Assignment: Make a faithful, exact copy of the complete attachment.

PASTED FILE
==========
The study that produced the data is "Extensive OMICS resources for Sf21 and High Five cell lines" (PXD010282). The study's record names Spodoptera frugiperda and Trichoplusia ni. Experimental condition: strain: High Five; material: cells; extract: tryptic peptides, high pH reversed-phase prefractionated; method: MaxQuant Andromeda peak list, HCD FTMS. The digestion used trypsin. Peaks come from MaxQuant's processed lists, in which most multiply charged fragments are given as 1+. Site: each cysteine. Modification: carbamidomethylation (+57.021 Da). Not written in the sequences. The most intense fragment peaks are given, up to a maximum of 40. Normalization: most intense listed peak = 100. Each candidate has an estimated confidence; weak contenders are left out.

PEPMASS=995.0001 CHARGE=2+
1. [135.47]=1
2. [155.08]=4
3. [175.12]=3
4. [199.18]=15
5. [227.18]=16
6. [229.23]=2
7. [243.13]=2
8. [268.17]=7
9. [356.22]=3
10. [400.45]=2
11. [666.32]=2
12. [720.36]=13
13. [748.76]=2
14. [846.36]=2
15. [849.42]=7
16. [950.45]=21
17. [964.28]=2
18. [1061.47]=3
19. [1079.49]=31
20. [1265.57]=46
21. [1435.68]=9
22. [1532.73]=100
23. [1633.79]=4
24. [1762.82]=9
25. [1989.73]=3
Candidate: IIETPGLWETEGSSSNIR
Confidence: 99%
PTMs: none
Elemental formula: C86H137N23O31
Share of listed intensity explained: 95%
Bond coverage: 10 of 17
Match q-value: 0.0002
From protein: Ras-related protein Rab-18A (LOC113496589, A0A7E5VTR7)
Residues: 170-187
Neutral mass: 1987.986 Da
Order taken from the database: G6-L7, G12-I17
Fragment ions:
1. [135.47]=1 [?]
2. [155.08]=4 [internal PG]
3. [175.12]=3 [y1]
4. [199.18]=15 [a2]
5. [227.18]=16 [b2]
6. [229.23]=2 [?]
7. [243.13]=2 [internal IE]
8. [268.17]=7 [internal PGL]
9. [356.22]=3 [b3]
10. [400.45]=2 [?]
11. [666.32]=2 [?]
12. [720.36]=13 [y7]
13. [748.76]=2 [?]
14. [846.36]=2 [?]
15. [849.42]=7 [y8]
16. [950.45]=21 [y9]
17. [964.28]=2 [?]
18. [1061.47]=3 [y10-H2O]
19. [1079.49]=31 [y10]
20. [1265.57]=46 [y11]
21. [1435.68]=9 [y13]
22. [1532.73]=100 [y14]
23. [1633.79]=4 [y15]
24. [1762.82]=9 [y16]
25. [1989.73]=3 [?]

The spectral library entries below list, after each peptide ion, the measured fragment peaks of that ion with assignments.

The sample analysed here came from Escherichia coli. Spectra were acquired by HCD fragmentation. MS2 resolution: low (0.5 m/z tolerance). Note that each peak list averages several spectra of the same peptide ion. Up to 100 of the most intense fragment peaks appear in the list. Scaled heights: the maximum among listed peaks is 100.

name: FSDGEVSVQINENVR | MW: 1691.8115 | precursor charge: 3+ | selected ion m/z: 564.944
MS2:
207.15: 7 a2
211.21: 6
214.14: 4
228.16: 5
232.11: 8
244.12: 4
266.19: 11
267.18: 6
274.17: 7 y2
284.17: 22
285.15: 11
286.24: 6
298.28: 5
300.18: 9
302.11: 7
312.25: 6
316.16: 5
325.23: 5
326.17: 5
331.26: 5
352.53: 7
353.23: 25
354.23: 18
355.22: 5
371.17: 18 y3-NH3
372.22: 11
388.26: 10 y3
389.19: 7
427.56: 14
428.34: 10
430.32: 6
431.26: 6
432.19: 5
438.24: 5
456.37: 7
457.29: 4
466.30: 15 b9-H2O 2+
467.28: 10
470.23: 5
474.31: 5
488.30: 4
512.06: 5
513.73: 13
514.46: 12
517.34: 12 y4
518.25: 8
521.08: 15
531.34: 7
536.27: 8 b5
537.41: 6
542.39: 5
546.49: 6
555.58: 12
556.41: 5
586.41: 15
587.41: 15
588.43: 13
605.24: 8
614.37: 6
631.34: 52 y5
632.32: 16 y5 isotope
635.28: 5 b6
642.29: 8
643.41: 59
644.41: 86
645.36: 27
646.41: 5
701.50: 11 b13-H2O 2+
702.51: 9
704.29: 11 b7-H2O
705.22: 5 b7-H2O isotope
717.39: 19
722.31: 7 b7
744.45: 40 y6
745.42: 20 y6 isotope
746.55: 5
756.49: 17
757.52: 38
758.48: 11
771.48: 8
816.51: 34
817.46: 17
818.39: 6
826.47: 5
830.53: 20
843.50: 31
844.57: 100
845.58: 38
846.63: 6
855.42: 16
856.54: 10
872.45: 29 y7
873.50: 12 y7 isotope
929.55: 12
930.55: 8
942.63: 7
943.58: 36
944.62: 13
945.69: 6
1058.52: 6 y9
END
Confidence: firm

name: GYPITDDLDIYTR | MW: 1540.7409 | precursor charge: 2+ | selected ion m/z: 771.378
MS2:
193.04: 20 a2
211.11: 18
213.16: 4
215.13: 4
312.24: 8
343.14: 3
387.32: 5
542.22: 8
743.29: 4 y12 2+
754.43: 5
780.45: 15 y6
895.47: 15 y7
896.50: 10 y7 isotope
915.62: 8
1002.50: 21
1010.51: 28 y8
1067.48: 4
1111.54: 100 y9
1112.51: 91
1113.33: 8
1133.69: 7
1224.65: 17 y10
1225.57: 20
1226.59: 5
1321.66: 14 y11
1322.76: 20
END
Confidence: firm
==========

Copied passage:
The study that produced the data is "Extensive OMICS resources for Sf21 and High Five cell lines" (PXD010282). The study's record names Spodoptera frugiperda and Trichoplusia ni. Experimental condition: strain: High Five; material: cells; extract: tryptic peptides, high pH reversed-phase prefractionated; method: MaxQuant Andromeda peak list, HCD FTMS. The digestion used trypsin. Peaks come from MaxQuant's processed lists, in which most multiply charged fragments are given as 1+. Site: each cysteine. Modification: carbamidomethylation (+57.021 Da). Not written in the sequences. The most intense fragment peaks are given, up to a maximum of 40. Normalization: most intense listed peak = 100. Each candidate has an estimated confidence; weak contenders are left out.

PEPMASS=995.0001 CHARGE=2+
1. [135.47]=1
2. [155.08]=4
3. [175.12]=3
4. [199.18]=15
5. [227.18]=16
6. [229.23]=2
7. [243.13]=2
8. [268.17]=7
9. [356.22]=3
10. [400.45]=2
11. [666.32]=2
12. [720.36]=13
13. [748.76]=2
14. [846.36]=2
15. [849.42]=7
16. [950.45]=21
17. [964.28]=2
18. [1061.47]=3
19. [1079.49]=31
20. [1265.57]=46
21. [1435.68]=9
22. [1532.73]=100
23. [1633.79]=4
24. [1762.82]=9
25. [1989.73]=3
Candidate: IIETPGLWETEGSSSNIR
Confidence: 99%
PTMs: none
Elemental formula: C86H137N23O31
Share of listed intensity explained: 95%
Bond coverage: 10 of 17
Match q-value: 0.0002
From protein: Ras-related protein Rab-18A (LOC113496589, A0A7E5VTR7)
Residues: 170-187
Neutral mass: 1987.986 Da
Order taken from the database: G6-L7, G12-I17
Fragment ions:
1. [135.47]=1 [?]
2. [155.08]=4 [internal PG]
3. [175.12]=3 [y1]
4. [199.18]=15 [a2]
5. [227.18]=16 [b2]
6. [229.23]=2 [?]
7. [243.13]=2 [internal IE]
8. [268.17]=7 [internal PGL]
9. [356.22]=3 [b3]
10. [400.45]=2 [?]
11. [666.32]=2 [?]
12. [720.36]=13 [y7]
13. [748.76]=2 [?]
14. [846.36]=2 [?]
15. [849.42]=7 [y8]
16. [950.45]=21 [y9]
17. [964.28]=2 [?]
18. [1061.47]=3 [y10-H2O]
19. [1079.49]=31 [y10]
20. [1265.57]=46 [y11]
21. [1435.68]=9 [y13]
22. [1532.73]=100 [y14]
23. [1633.79]=4 [y15]
24. [1762.82]=9 [y16]
25. [1989.73]=3 [?]

The spectral library entries below list, after each peptide ion, the measured fragment peaks of that ion with assignments.

The sample analysed here came from Escherichia coli. Spectra were acquired by HCD fragmentation. MS2 resolution: low (0.5 m/z tolerance). Note that each peak list averages several spectra of the same peptide ion. Up to 100 of the most intense fragment peaks appear in the list. Scaled heights: the maximum among listed peaks is 100.

name: FSDGEVSVQINENVR | MW: 1691.8115 | precursor charge: 3+ | selected ion m/z: 564.944
MS2:
207.15: 7 a2
211.21: 6
214.14: 4
228.16: 5
232.11: 8
244.12: 4
266.19: 11
267.18: 6
274.17: 7 y2
284.17: 22
285.15: 11
286.24: 6
298.28: 5
300.18: 9
302.11: 7
312.25: 6
316.16: 5
325.23: 5
326.17: 5
331.26: 5
352.53: 7
353.23: 25
354.23: 18
355.22: 5
371.17: 18 y3-NH3
372.22: 11
388.26: 10 y3
389.19: 7
427.56: 14
428.34: 10
430.32: 6
431.26: 6
432.19: 5
438.24: 5
456.37: 7
457.29: 4
466.30: 15 b9-H2O 2+
467.28: 10
470.23: 5
474.31: 5
488.30: 4
512.06: 5
513.73: 13
514.46: 12
517.34: 12 y4
518.25: 8
521.08: 15
531.34: 7
536.27: 8 b5
537.41: 6
542.39: 5
546.49: 6
555.58: 12
556.41: 5
586.41: 15
587.41: 15
588.43: 13
605.24: 8
614.37: 6
631.34: 52 y5
632.32: 16 y5 isotope
635.28: 5 b6
642.29: 8
643.41: 59
644.41: 86
645.36: 27
646.41: 5
701.50: 11 b13-H2O 2+
702.51: 9
704.29: 11 b7-H2O
705.22: 5 b7-H2O isotope
717.39: 19
722.31: 7 b7
744.45: 40 y6
745.42: 20 y6 isotope
746.55: 5
756.49: 17
757.52: 38
758.48: 11
771.48: 8
816.51: 34
817.46: 17
818.39: 6
826.47: 5
830.53: 20
843.50: 31
844.57: 100
845.58: 38
846.63: 6
855.42: 16
856.54: 10
872.45: 29 y7
873.50: 12 y7 isotope
929.55: 12
930.55: 8
942.63: 7
943.58: 36
944.62: 13
945.69: 6
1058.52: 6 y9
END
Confidence: firm

name: GYPITDDLDIYTR | MW: 1540.7409 | precursor charge: 2+ | selected ion m/z: 771.378
MS2:
193.04: 20 a2
211.11: 18
213.16: 4
215.13: 4
312.24: 8
343.14: 3
387.32: 5
542.22: 8
743.29: 4 y12 2+
754.43: 5
780.45: 15 y6
895.47: 15 y7
896.50: 10 y7 isotope
915.62: 8
1002.50: 21
1010.51: 28 y8
1067.48: 4
1111.54: 100 y9
1112.51: 91
1113.33: 8
1133.69: 7
1224.65: 17 y10
1225.57: 20
1226.59: 5
1321.66: 14 y11
1322.76: 20
END
Confidence: firm